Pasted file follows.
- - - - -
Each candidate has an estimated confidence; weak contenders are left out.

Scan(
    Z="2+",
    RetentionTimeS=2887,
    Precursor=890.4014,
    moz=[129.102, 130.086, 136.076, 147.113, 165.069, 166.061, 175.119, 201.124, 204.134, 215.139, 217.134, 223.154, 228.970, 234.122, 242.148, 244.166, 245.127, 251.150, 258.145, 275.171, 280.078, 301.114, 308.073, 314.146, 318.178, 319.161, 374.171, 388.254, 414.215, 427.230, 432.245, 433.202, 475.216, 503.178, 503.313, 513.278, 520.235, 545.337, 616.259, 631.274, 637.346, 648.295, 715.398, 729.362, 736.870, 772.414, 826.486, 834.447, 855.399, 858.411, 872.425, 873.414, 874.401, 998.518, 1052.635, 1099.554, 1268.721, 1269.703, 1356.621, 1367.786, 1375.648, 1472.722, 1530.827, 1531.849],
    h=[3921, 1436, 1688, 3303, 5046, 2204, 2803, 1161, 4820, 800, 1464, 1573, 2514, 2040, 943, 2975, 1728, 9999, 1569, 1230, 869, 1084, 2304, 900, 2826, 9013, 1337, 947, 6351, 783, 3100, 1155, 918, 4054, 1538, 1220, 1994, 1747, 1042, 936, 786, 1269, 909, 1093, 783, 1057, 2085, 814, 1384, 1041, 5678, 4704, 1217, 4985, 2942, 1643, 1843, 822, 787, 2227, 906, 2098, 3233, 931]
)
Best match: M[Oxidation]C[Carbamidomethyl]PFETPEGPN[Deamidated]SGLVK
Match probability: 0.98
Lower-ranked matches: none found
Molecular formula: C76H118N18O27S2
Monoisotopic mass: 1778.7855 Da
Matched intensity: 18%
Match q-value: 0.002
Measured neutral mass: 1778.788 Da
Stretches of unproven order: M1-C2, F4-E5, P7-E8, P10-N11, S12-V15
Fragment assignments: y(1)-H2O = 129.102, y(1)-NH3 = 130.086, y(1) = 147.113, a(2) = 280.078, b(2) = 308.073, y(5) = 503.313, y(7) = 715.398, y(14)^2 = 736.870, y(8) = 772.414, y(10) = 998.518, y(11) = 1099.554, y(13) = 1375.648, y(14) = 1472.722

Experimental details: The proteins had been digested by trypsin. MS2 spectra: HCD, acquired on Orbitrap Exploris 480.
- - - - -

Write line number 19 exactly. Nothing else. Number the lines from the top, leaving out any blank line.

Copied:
Experimental details: The proteins had been digested by trypsin. MS2 spectra: HCD, acquired on Orbitrap Exploris 480.